Hockey is All in the Family of Michael Stuart '79
January 13, 2006
January 13, 2006, Greencastle, Ind. - An article at the Web site of the American Hockey League (AHL) details the talents of the Stuart family. Three members of the brood are professional hockey players, and a fourth competes in college hockey. "Michael and Nancy Stuart had little interest in hockey before their children began playing the sport," the story notes. "Born and raised just to the northeast of Peoria in LaSalle-Peru, Ill., Michael and Nancy met during their high school years and eventually married in 1978 after Michael had completed his undergraduate work at DePauw University and Nancy had finished her studies at the University of Illinois."
Dr. Michael J. Stuart (seen in top photo), an orthopedic surgeon and professor of orthopedics at Mayo Clinic in Rochester, Minnesota, is a 1979 graduate of DePauw. His son Mike, 25, is a defenseman with the AHL's Peoria Rivermen and played with the NHL's St. Louis Blues in 2003-04. Colin, a 23-year-old winger, "was drafted by the Atlanta Thrashers in 2001, and is in his second season skating for the AHL's Chicago Wolves." Mark, 21, "ranks as perhaps the family's best NHL prospect. The 21-year-old defenseman was drafted by Boston with the 21st overall pick in the 2003 NHL Entry Draft, and is currently a rookie with the AHL's Providence Bruins... Mark [seen in photo at right] also captained the United States to its first-ever gold medal victories in both the World Junior Championships (2004) and the World Under-18 Championships (2002)." Finally, daughter Cristin is a sophomore at Boston College where she plays on the women's ice hockey team.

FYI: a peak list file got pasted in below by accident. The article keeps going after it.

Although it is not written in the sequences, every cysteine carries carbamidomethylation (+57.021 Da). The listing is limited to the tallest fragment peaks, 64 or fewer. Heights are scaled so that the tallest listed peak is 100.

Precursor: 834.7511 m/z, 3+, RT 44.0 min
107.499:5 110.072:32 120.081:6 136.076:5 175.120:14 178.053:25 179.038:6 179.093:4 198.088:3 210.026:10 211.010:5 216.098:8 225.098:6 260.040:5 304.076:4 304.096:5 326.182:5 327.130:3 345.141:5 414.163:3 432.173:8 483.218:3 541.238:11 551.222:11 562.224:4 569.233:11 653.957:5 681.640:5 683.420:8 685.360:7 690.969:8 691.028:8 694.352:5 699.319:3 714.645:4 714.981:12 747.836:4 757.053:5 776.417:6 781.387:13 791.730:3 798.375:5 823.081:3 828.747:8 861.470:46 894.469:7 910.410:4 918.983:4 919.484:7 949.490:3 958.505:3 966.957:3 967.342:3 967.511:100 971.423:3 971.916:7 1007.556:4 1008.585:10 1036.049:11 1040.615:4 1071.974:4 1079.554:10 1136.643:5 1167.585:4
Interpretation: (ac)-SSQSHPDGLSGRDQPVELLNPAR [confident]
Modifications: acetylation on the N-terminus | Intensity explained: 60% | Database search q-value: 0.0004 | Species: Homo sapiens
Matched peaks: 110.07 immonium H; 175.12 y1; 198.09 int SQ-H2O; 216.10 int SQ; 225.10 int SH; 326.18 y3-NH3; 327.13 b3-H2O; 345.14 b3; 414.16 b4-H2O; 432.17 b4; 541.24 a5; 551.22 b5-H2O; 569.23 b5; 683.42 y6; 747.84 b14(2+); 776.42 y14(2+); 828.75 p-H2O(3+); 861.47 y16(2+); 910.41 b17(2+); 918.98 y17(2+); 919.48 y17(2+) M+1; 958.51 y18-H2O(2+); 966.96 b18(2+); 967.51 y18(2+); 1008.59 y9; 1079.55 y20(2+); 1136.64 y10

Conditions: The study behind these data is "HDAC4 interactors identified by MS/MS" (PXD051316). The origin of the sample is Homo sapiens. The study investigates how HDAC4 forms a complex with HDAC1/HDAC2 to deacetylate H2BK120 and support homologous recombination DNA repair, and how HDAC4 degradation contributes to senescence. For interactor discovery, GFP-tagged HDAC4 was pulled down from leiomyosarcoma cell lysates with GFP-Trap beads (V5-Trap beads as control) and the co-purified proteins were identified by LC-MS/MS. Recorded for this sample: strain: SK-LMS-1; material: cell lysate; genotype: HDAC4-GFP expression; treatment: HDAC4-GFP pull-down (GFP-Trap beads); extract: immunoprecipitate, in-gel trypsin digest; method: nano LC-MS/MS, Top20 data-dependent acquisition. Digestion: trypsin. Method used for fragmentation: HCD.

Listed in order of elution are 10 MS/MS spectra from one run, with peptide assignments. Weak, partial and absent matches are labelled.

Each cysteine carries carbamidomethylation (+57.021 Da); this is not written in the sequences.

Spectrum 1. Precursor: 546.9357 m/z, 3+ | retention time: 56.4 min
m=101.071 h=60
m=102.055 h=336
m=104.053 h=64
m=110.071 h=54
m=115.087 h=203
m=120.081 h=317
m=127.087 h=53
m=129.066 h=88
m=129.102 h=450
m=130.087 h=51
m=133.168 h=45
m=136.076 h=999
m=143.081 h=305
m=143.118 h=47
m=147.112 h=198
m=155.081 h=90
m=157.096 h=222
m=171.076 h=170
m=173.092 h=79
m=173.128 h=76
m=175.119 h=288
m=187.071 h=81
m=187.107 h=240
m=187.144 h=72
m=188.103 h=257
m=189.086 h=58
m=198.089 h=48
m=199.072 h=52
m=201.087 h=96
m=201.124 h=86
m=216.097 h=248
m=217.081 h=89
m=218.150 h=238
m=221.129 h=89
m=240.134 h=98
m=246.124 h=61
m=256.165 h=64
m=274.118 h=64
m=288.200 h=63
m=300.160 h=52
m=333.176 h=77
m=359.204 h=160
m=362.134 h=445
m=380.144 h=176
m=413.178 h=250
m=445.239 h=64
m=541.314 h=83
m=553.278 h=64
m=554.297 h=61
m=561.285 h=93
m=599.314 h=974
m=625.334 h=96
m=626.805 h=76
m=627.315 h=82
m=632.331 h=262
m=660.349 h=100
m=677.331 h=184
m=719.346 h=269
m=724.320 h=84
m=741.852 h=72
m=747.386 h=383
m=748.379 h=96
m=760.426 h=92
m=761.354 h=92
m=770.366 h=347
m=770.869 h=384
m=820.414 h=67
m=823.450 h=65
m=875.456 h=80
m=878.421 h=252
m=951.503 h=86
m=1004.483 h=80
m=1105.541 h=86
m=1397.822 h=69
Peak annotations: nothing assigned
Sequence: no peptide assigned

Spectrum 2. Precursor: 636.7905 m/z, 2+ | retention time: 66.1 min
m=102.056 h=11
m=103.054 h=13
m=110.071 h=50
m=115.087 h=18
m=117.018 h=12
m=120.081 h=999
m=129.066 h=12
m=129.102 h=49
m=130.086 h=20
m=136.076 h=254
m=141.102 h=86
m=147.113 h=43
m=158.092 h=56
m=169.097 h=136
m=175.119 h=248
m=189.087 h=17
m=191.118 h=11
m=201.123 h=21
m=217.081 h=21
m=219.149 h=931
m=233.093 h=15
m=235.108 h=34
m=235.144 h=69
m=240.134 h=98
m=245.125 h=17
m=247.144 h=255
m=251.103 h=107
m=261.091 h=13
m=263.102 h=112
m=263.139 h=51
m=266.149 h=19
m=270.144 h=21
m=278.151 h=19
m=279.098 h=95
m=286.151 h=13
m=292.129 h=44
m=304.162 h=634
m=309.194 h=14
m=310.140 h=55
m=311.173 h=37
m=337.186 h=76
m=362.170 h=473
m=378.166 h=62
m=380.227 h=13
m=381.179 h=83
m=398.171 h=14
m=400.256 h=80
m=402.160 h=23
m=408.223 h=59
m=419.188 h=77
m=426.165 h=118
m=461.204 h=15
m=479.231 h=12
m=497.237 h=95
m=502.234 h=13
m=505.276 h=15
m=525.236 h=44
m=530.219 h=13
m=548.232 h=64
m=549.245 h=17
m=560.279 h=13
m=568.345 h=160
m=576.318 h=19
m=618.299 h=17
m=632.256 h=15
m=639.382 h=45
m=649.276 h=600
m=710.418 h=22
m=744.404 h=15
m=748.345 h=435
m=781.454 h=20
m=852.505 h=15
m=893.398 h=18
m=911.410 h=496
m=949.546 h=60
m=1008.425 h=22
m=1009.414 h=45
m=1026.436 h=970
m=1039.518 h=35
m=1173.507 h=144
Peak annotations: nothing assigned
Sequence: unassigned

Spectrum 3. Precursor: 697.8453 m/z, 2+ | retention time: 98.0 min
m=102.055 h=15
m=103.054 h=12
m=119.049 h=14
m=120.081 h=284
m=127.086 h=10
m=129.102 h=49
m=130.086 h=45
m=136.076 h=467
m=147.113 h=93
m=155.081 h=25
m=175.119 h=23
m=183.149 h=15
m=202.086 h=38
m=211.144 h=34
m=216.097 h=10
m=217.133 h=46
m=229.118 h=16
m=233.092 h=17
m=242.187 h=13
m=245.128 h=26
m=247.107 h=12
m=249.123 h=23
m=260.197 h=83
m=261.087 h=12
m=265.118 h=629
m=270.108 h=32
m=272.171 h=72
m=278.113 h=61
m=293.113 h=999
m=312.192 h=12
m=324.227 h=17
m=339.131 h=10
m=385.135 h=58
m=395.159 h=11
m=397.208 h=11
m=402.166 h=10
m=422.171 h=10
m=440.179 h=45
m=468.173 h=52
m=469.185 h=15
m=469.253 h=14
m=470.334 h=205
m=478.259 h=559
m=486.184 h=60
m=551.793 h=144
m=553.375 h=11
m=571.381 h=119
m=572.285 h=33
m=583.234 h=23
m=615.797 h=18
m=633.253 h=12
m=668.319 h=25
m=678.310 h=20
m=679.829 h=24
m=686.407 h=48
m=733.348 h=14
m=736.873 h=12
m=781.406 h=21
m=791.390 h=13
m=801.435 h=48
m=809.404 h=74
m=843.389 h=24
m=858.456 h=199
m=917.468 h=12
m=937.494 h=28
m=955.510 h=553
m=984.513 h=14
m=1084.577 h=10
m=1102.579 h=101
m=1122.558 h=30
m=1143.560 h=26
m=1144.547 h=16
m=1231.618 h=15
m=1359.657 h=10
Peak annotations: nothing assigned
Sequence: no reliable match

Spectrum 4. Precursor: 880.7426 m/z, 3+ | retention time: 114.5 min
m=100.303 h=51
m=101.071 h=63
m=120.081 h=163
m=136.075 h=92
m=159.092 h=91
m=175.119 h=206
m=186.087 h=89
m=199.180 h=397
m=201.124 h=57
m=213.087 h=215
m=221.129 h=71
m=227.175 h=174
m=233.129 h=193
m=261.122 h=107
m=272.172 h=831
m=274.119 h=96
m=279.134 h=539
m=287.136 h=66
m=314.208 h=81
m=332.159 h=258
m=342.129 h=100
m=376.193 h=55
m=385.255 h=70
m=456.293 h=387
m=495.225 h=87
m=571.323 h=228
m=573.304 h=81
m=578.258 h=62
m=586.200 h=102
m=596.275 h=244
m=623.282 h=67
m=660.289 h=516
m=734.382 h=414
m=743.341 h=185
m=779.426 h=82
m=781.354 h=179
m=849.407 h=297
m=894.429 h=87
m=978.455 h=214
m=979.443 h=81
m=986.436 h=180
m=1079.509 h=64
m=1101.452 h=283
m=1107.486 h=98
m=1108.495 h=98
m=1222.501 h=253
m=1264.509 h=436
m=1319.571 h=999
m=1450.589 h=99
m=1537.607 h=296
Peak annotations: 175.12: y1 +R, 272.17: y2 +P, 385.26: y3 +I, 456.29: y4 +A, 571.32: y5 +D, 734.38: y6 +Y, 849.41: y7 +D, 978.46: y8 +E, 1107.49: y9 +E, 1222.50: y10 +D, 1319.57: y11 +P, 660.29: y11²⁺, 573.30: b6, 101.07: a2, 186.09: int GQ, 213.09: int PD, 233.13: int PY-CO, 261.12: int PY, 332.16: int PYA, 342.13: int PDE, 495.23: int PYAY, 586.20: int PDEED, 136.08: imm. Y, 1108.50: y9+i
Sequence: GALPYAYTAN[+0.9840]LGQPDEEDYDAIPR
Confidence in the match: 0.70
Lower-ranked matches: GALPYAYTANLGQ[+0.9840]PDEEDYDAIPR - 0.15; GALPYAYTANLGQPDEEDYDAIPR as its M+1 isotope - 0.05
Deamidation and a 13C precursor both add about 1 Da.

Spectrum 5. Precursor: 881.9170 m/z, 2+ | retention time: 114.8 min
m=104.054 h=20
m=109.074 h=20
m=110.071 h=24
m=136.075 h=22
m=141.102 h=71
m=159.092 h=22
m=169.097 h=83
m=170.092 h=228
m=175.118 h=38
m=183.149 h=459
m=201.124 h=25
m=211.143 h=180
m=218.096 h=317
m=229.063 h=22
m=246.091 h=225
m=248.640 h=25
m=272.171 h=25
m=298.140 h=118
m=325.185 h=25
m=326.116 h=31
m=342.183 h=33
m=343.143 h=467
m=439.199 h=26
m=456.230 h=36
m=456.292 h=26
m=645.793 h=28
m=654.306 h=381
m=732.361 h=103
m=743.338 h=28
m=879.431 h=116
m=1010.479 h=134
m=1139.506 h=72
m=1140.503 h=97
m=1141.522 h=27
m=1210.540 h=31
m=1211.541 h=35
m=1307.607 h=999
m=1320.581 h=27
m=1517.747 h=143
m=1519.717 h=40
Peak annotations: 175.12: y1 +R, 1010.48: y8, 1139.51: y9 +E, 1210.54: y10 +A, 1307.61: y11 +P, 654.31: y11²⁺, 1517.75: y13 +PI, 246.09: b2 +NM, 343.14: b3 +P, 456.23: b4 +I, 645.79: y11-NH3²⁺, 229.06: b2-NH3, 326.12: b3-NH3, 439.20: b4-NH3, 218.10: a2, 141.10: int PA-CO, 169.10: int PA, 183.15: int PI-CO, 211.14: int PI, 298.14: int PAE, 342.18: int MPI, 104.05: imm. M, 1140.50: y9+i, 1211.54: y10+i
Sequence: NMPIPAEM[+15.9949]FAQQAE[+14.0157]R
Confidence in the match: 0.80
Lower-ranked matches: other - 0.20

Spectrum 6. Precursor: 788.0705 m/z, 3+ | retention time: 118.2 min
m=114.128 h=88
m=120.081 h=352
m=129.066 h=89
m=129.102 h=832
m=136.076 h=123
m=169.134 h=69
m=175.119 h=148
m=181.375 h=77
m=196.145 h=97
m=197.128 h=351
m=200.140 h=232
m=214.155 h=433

"My father wanted to go into sports medicine, so as a part of his studies at the Mayo Clinic, he was assigned to be the team doctor for the Rochester Mustangs junior hockey team," Mike Stuart says. "Colin and I started going to the games with him, and we really enjoyed that. That's how we first became interested in hockey.
When Mike and Colin Stuart were young, there parents signed them up for an ice skating class. One thing led to another, and they were soon playing hockey. "When my dad finished his residency and was asked to be a staff doctor, we moved into a bigger house in Rochester, and my dad built us a (hockey) rink in our backyard," Mike Stuart recalls. "We'd just throw on our skates and go right out there. We'd play until it got too cold or dark. Also during that time, we had maybe four to six different Mustangs players live with us over the course of several years. That was great because that gave us someone else to play with and learn hockey from. And we'd go to their games on Friday and Saturday nights and watch them. That gave us a different perspective, seeing those guys play and work so hard. Seeing how they moved away from home to play, and their dedication. That really inspired us, and we really looked up to them."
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